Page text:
British Gas, EON Next and Octopus address National Grid scheme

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Today the energy watchdog Ofgem approved the proposals from the National Grid electricity system operator (ESO) to launch the Demand Flexibility Service which will run from November until March next year. According to the National Grid, households who take part in the scheme could potentially save around £100 on their energy bills. A number of energy providers have today announced they have signed up for the scheme.

Which energy suppliers are taking part?

EDF Energy

EDF confirmed that it was taking part in the scheme however not everyone will be able to take part in the trial.

EDF explained that it had selected a “small group of customers” based on data from the National Grid and that it will send invites via email to this group of customers by the end of November.

EDF Energy said: “If you get an invite, it will tell you everything you need to know about Demand Flexibility and how it works.”

It confirmed that people can only sign up if they receive an email invite and that customers are not able to sign up over the phone.

It said if the trial was successful then “more people get the chance to take part in future”.

Octopus Energy

Octopus Energy who piloted a similar scheme earlier this year, was one of the first suppliers to sign up to the National Grid’s scheme.

The energy firm expects to pay customers £4 on average during peak times between November and March through its Saving Sessions service.

Octopus says households could save £100 in total over winter, based on their electricity use being reduced by 1kWh once or twice a week, up to around 25 times.

The money will be paid as “OctoPoints” which people will be able to redeem to their energy account as credit in pounds.

Greg Jackson, CEO of Octopus Energy Group, said: “Let’s be very clear: this is a historic moment. We’re entering a new era of energy in which households are moving from passive offtakers to active enablers of a smarter, greener and cheaper grid.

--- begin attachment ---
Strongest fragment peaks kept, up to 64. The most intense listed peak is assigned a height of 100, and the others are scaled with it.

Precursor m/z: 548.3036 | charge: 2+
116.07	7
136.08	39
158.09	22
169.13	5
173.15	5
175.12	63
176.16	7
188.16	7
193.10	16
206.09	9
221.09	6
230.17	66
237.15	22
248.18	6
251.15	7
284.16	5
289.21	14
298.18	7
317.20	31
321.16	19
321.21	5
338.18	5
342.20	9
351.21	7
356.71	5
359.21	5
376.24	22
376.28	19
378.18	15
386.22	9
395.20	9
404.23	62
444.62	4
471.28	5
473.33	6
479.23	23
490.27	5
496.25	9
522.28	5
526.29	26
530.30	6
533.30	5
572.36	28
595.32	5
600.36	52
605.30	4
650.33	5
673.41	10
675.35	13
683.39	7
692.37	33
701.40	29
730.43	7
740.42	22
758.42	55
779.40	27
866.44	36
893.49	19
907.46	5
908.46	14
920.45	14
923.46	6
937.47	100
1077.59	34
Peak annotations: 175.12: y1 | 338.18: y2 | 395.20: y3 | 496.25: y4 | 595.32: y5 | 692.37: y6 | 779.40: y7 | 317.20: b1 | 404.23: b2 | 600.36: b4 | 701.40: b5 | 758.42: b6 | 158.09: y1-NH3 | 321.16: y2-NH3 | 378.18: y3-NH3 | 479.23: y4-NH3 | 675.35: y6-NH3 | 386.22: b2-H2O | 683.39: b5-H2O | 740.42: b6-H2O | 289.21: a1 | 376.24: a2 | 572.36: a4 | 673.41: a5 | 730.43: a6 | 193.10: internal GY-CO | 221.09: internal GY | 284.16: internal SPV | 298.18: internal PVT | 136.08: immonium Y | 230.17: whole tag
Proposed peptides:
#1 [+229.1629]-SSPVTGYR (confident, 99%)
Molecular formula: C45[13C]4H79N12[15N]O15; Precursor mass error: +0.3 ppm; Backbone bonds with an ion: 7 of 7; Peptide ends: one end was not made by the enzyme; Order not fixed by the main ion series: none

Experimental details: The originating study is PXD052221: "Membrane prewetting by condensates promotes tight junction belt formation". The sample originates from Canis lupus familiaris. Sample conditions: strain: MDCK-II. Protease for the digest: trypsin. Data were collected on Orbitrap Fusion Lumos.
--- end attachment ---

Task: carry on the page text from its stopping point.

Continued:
“Instead of cutting off whole chunks of the country if we are short of gas, we can reward people for using less energy at times of peak demand.

“We were the first energy supplier to offer this service to our customers, and we hope others will follow our lead. By doing so, we can make blackouts a thing of the past, and bring costs down for everyone.

British Gas

British Gas told that it “supports the development of the Demand Flexibility Scheme” and that it was currently working with the National Grid ESO to develop a scheme which they will begin trialling later this year.

As of writing, people cannot register yet, but if someone opts in once it’s launched, they will be asked to reduce their energy usage during peak times, most likely between 4-7pm by around 30 percent.

These figures could change as the details of the scheme are still being finalised by British Gas. It has also not yet confirmed how much its customers will be able to earn however only customers with smart meters will be able to take part.

A British Gas spokesperson said: “By encouraging consumers to reduce their usage at peak times we can balance demand on the grid whilst helping consumers save on their energy bills.

“We are working on how this scheme can work best for our customers and fit in with their habits around the home. We will be running a trial first to learn from before using our scale to roll out to our wider customer base.”

OVO Energy

OVO Energy launched its “Power Move” scheme on November 1, and the scheme will run until March 31.

Participating customers, which currently stands at 7,000, will be offered rewards for reducing their energy usage between 4pm and 7pm from 19 percent of total daily usage to 12.5 percent.

This trial will reward the customers £20 for each month this is achieved so there’s the potential to pocket £100 over the course of the trial.

This scheme was launched at the beginning of October however, the firm said that the data collected as part of the scheme would be shared with the National Grid and the Government to prevent power shortages in the future.

E.on Next:

E.on has confirmed that it would be taking part in the Demand Flexibility Scheme however has not released the information on it as of writing.

The energy firm told that it would be contacting customers to invite them to join the scheme and that the “finer details” of the scheme were still being worked on.

An E.on energy spokesperson said: “E.ON Next is taking part in the National Grid’s Demand Flexibility Service to help our customers lower their energy costs by reducing their energy consumption. We’re asking eligible customers to sign up so that they can join in and save when the Grid sets Demand Flexibility events.

“The future of energy involves every customer – at home and in business – having their own smart, sustainable and personalised energy solutions that support their everyday lives.

“Time of use tariffs can be used alongside low carbon technologies such as solar panels, EV charge points and heat pumps to ensure we can move to net-zero at a lower cost by reducing the need for ever more upstream generation and reinforcement of our networks.”

Shell Energy

Shell Energy has told that it has not yet signed up for the National Grids scheme and is “unlikely to take part this winter”.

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